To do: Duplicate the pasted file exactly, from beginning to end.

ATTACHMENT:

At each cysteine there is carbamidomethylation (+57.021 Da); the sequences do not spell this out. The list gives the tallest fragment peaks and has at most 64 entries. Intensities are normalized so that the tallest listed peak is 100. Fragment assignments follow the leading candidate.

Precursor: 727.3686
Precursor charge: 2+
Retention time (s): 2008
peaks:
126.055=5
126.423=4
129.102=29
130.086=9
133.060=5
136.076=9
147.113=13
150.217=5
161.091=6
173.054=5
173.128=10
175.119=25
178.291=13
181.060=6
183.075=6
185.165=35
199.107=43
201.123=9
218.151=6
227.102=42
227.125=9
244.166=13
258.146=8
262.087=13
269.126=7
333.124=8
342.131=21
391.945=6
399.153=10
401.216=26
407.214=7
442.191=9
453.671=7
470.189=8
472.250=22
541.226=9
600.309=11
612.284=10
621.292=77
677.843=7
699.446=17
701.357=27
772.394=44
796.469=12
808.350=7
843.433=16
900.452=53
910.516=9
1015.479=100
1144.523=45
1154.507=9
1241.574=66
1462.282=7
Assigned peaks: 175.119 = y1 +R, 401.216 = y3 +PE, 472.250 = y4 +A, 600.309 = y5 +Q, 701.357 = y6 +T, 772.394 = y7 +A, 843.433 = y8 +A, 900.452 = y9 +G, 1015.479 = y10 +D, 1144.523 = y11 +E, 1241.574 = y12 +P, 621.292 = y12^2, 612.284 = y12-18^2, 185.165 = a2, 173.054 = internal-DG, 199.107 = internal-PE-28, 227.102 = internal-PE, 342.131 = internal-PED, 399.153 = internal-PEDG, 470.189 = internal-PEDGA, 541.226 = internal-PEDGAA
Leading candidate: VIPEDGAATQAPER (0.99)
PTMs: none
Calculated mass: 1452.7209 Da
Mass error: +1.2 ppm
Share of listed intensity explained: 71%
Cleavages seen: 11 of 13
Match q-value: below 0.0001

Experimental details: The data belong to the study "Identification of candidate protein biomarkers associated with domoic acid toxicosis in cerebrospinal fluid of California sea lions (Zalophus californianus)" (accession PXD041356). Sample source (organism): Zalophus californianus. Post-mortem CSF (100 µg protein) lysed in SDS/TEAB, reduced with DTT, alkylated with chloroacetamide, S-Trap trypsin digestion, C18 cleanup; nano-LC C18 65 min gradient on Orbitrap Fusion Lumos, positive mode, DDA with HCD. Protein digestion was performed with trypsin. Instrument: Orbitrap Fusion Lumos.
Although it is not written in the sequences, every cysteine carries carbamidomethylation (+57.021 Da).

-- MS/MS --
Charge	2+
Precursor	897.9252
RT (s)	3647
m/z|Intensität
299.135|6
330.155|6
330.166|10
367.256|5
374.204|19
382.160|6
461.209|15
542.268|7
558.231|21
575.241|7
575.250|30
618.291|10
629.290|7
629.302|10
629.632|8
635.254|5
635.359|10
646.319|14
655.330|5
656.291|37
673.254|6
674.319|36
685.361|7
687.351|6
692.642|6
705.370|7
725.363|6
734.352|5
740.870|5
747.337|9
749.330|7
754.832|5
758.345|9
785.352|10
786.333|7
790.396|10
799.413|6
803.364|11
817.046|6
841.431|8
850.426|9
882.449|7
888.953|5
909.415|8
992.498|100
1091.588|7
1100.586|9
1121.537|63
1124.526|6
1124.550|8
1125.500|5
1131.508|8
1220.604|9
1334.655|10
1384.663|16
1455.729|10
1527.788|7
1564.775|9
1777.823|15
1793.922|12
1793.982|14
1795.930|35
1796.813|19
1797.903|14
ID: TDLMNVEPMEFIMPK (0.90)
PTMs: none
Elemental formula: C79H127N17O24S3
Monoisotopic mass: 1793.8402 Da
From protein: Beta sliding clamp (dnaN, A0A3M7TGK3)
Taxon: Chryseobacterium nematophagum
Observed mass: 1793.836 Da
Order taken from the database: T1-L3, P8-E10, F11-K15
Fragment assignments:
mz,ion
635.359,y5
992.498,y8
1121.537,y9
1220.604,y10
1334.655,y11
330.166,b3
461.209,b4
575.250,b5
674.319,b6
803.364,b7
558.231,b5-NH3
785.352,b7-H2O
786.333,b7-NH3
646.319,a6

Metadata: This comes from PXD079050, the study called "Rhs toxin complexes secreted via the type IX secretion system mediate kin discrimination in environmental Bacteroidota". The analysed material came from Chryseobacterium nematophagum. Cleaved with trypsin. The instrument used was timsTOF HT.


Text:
At each cysteine there is carbamidomethylation (+57.021 Da); the sequences do not spell this out. The list gives the tallest fragment peaks and has at most 64 entries. Intensities are normalized so that the tallest listed peak is 100. Fragment assignments follow the leading candidate.

Precursor: 727.3686
Precursor charge: 2+
Retention time (s): 2008
peaks:
126.055=5
126.423=4
129.102=29
130.086=9
133.060=5
136.076=9
147.113=13
150.217=5
161.091=6
173.054=5
173.128=10
175.119=25
178.291=13
181.060=6
183.075=6
185.165=35
199.107=43
201.123=9
218.151=6
227.102=42
227.125=9
244.166=13
258.146=8
262.087=13
269.126=7
333.124=8
342.131=21
391.945=6
399.153=10
401.216=26
407.214=7
442.191=9
453.671=7
470.189=8
472.250=22
541.226=9
600.309=11
612.284=10
621.292=77
677.843=7
699.446=17
701.357=27
772.394=44
796.469=12
808.350=7
843.433=16
900.452=53
910.516=9
1015.479=100
1144.523=45
1154.507=9
1241.574=66
1462.282=7
Assigned peaks: 175.119 = y1 +R, 401.216 = y3 +PE, 472.250 = y4 +A, 600.309 = y5 +Q, 701.357 = y6 +T, 772.394 = y7 +A, 843.433 = y8 +A, 900.452 = y9 +G, 1015.479 = y10 +D, 1144.523 = y11 +E, 1241.574 = y12 +P, 621.292 = y12^2, 612.284 = y12-18^2, 185.165 = a2, 173.054 = internal-DG, 199.107 = internal-PE-28, 227.102 = internal-PE, 342.131 = internal-PED, 399.153 = internal-PEDG, 470.189 = internal-PEDGA, 541.226 = internal-PEDGAA
Leading candidate: VIPEDGAATQAPER (0.99)
PTMs: none
Calculated mass: 1452.7209 Da
Mass error: +1.2 ppm
Share of listed intensity explained: 71%
Cleavages seen: 11 of 13
Match q-value: below 0.0001

Experimental details: The data belong to the study "Identification of candidate protein biomarkers associated with domoic acid toxicosis in cerebrospinal fluid of California sea lions (Zalophus californianus)" (accession PXD041356). Sample source (organism): Zalophus californianus. Post-mortem CSF (100 µg protein) lysed in SDS/TEAB, reduced with DTT, alkylated with chloroacetamide, S-Trap trypsin digestion, C18 cleanup; nano-LC C18 65 min gradient on Orbitrap Fusion Lumos, positive mode, DDA with HCD. Protein digestion was performed with trypsin. Instrument: Orbitrap Fusion Lumos.
Although it is not written in the sequences, every cysteine carries carbamidomethylation (+57.021 Da).

-- MS/MS --
Charge	2+
Precursor	897.9252
RT (s)	3647
m/z|Intensität
299.135|6
330.155|6
330.166|10
367.256|5
374.204|19
382.160|6
461.209|15
542.268|7
558.231|21
575.241|7
575.250|30
618.291|10
629.290|7
629.302|10
629.632|8
635.254|5
635.359|10
646.319|14
655.330|5
656.291|37
673.254|6
674.319|36
685.361|7
687.351|6
692.642|6
705.370|7
725.363|6
734.352|5
740.870|5
747.337|9
749.330|7
754.832|5
758.345|9
785.352|10
786.333|7
790.396|10
799.413|6
803.364|11
817.046|6
841.431|8
850.426|9
882.449|7
888.953|5
909.415|8
992.498|100
1091.588|7
1100.586|9
1121.537|63
1124.526|6
1124.550|8
1125.500|5
1131.508|8
1220.604|9
1334.655|10
1384.663|16
1455.729|10
1527.788|7
1564.775|9
1777.823|15
1793.922|12
1793.982|14
1795.930|35
1796.813|19
1797.903|14
ID: TDLMNVEPMEFIMPK (0.90)
PTMs: none
Elemental formula: C79H127N17O24S3
Monoisotopic mass: 1793.8402 Da
From protein: Beta sliding clamp (dnaN, A0A3M7TGK3)
Taxon: Chryseobacterium nematophagum
Observed mass: 1793.836 Da
Order taken from the database: T1-L3, P8-E10, F11-K15
Fragment assignments:
mz,ion
635.359,y5
992.498,y8
1121.537,y9
1220.604,y10
1334.655,y11
330.166,b3
461.209,b4
575.250,b5
674.319,b6
803.364,b7
558.231,b5-NH3
785.352,b7-H2O
786.333,b7-NH3
646.319,a6

Metadata: This comes from PXD079050, the study called "Rhs toxin complexes secreted via the type IX secretion system mediate kin discrimination in environmental Bacteroidota". The analysed material came from Chryseobacterium nematophagum. Cleaved with trypsin. The instrument used was timsTOF HT.